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Thammanat claims accusations against him aimed at toppling government

Sep 14. 2019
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By The Nation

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Embattled Deputy Agriculture Minister Thammanat Prompao claimed that the series of accusations levelled against him by the opposition and on Thai social media were aimed at toppling the government.

Questions have been raised about his fitness to hold a Cabinet position because of his alleged entanglement in a drugs-smuggling case in Australia decades ago, doubts over the revocation of his police ranking as well his PhD degree.

"I'm not the target. As I have told reporters many times before, I am a key player in the formation of the present government because I was the one who handled the gathering of the required votes to back General Prayut Chan-o-cha to be the prime minister."

He said those who were behind this multiple-pronged attack on him know that these controversies would shake the government and it would lose stability. "Their ultimate goal is to overthrow the government, General Prayut and General Prawit Wongsuwan.”

He said he had become "a village bombarded with bullets", but the real aim was to topple the government.

“If they really wanted to target me, why are they doing it now when they could have done this before?" he asked.

He said intelligence officials were aware who was behind this campaign. "It’s a group that aims to overthrow the government," said Thammanat, also known by the alias "Meu Prasan 10 This" (all-direction master coordinator)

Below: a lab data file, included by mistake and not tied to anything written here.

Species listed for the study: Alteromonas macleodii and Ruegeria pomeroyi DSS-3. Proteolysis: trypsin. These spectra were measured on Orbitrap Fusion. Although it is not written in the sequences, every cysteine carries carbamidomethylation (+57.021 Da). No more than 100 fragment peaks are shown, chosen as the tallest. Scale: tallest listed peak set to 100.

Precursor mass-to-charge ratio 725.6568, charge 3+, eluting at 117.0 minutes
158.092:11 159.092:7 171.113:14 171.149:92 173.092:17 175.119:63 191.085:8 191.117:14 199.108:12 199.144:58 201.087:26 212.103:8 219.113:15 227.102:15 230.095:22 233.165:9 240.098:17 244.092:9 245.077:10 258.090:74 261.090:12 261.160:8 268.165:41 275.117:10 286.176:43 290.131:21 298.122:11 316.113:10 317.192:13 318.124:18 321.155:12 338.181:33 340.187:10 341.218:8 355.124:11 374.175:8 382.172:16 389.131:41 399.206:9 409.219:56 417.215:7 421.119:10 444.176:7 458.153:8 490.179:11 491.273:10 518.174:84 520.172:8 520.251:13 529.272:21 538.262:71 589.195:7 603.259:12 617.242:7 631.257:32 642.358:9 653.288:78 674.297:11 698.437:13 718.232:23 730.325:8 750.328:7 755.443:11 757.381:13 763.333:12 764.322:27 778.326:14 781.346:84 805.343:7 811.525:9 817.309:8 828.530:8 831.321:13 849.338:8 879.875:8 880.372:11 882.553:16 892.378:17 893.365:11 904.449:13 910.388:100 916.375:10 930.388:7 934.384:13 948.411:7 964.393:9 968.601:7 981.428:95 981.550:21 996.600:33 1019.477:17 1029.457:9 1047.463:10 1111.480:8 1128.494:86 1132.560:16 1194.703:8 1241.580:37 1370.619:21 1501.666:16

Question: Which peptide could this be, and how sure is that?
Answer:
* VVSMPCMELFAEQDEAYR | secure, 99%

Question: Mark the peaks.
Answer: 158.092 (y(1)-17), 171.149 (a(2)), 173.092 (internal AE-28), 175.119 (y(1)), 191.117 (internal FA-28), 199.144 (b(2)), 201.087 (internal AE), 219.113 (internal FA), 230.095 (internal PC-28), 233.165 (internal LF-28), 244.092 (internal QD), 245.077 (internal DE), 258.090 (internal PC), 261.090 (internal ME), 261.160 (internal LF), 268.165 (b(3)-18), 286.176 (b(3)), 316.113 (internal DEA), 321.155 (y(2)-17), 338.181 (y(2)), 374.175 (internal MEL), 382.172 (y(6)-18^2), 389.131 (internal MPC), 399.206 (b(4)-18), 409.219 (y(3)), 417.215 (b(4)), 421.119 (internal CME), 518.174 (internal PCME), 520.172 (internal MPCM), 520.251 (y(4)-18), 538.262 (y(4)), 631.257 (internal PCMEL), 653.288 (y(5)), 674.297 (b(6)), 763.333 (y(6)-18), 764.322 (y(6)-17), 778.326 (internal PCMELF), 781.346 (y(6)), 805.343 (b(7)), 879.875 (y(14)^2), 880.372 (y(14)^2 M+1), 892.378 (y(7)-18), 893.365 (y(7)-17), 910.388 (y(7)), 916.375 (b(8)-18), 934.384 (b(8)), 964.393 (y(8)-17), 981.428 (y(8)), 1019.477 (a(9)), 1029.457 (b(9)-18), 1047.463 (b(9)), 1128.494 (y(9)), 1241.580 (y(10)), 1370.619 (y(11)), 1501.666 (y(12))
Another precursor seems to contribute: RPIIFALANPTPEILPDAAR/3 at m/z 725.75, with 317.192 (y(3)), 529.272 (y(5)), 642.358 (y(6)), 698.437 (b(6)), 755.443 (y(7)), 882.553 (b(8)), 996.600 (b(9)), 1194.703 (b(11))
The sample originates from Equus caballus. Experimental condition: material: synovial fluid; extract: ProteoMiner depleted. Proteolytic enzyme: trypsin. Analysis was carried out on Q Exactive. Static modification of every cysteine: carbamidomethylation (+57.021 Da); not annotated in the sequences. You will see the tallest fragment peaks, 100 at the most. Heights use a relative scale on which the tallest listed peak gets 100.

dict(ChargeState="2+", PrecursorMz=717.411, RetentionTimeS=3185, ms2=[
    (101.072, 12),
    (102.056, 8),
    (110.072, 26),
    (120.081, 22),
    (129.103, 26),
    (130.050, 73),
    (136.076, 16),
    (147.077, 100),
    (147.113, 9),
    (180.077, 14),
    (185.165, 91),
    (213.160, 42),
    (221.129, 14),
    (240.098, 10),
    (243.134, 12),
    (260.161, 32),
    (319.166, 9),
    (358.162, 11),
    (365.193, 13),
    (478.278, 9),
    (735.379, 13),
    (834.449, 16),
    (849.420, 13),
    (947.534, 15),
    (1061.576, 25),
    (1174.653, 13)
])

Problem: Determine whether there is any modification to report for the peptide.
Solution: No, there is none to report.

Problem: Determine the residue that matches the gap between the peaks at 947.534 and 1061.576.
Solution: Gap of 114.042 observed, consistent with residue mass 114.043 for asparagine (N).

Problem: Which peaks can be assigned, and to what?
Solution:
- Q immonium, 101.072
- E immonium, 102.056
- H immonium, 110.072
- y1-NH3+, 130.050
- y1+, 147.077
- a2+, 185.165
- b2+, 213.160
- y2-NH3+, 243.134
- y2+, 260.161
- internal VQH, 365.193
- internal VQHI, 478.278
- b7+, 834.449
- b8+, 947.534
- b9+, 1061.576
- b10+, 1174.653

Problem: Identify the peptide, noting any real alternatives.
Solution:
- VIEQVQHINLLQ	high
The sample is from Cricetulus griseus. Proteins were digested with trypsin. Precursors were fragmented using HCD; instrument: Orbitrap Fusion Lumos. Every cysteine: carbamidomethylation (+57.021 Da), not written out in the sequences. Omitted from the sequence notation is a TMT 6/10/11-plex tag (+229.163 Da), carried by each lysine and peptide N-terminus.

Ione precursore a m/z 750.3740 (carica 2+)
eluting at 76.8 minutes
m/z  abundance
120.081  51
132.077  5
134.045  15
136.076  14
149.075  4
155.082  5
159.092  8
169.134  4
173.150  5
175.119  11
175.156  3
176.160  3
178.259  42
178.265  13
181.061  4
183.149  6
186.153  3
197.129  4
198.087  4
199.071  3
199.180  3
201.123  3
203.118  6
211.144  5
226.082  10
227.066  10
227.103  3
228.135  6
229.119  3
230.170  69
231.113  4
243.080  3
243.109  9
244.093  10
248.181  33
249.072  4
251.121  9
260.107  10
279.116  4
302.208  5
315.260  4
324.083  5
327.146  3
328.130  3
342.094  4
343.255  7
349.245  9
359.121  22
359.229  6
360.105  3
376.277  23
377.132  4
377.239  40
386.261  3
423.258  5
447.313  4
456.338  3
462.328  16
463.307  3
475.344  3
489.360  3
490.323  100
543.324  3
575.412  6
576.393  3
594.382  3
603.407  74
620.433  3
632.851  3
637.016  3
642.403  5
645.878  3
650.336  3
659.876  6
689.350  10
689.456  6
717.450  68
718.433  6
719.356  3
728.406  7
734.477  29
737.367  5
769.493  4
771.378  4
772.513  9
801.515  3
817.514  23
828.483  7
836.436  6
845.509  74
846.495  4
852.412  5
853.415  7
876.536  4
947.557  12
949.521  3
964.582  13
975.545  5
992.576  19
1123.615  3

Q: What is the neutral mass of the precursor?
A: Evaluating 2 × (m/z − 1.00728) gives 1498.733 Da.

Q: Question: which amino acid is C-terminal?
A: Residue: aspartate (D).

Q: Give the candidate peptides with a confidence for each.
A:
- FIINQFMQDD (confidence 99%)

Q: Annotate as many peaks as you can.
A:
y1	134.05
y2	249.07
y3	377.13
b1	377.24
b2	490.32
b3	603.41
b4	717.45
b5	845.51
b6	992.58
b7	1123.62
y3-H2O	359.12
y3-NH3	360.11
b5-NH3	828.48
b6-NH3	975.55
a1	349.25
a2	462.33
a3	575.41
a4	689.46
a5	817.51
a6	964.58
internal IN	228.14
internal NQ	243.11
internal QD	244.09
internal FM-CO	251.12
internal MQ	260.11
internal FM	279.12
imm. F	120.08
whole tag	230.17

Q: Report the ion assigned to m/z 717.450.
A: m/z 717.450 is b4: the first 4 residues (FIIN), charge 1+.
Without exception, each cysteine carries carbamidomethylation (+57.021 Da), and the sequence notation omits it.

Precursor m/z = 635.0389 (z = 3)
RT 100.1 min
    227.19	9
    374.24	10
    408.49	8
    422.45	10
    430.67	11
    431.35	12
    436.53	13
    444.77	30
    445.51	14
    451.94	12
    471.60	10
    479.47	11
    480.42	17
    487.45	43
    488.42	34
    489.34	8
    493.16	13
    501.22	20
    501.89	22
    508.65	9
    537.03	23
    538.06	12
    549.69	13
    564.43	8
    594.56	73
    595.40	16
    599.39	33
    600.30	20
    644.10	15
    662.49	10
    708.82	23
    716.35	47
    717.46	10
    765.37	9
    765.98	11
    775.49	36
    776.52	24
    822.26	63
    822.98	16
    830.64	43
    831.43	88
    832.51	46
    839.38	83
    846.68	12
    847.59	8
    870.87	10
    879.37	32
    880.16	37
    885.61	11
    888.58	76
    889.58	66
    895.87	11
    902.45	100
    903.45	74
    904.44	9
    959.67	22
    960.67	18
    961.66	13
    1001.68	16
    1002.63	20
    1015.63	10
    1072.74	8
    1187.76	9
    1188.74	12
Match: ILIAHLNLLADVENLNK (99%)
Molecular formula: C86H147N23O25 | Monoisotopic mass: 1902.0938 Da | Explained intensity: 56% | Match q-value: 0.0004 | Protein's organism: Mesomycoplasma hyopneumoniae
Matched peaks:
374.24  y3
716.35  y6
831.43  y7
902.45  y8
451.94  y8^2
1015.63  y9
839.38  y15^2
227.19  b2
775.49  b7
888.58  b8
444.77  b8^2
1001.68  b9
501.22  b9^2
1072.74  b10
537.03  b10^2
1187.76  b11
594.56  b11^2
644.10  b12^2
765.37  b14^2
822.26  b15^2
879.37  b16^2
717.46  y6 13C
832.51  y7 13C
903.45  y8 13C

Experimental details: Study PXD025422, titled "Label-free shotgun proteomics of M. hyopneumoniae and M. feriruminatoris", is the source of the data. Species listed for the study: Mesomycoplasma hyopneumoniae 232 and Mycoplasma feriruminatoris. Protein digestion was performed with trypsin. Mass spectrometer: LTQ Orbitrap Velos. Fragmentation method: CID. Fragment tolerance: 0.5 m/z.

Thammanat claimed he had been the point man in talking to 19 coalition parties to join the Prayut-led government. He compared himself to an artery which if busted would cause the government to collapse. Thammanat claimed he had a back-up plan to have a coordinator for each party, "so if I'm targeted and hit, no matter what happens, it wouldn't affect the government anyway."

Thammanat said he had received a lot of support from fellow-politicians from both sides, especially from Prayut and Prawit. He insisted that he had nothing to hide and had already clarified all points. "I can answer all the questions. I can solve my problems. I don't see myself as a weak link," the deputy minister said.

Thammanat had explained himself during a parliamentary questioning session on Wednesday (September 11) about an Australian media report this week, which said that he had served four years in a Sydney jail in 1993 after allegedly pleading guilty to conspiring to import a commercial quantity of heroin. That case in Australia had been settled a long time ago. He claimed that he had never confessed to smuggling heroin following his arrest in April 1993, that his case had never been taken to court, and that he was only in detention as per a pre-bargaining process until the inquiry process was complete.

On the same day, political activists Ekkachai Hongkangwan and Chokchai Paiboonratchata asked the Election Commission (EC) to look into several points related to Thammanat, such as how he had managed to get reinstated in the Army and then got promoted in 1997 after returning to Thailand and why he had used the military rank of captain in the documents he had submitted to join the current Cabinet even though his title was revoked through a Royal Gazette announcement in September 1998.

Thammanat was also accused of having a bogus PhD degree from an online “California University”. This issue was raised by CSI LA, a Facebook page which published informatiom that led to a probe against Deputy Prime Minister Prawit over his luxury watch collection before.  Many Thai netizens now criticised Thammanat over his alleged lack of qualification to serve as an MP.

Deputy Prime Minister Wissanu Krea-ngam, on Friday, again came to Thammat’s defence. Wissanu pointed out that irrespective of whether Thammanat’s doctorate degree was fake or real, it would not disqualify him from being a Cabinet member because that matter was irrelevant. A Cabinet member must have a bachelor’s degree or equivalent under the Constitution's Article 160 and all the 36 Cabinet members, including Thammanat, had been checked, he said. Wissanu declined to offer a specific response when asked if Thammanat was being targeted with the intention of discrediting the government.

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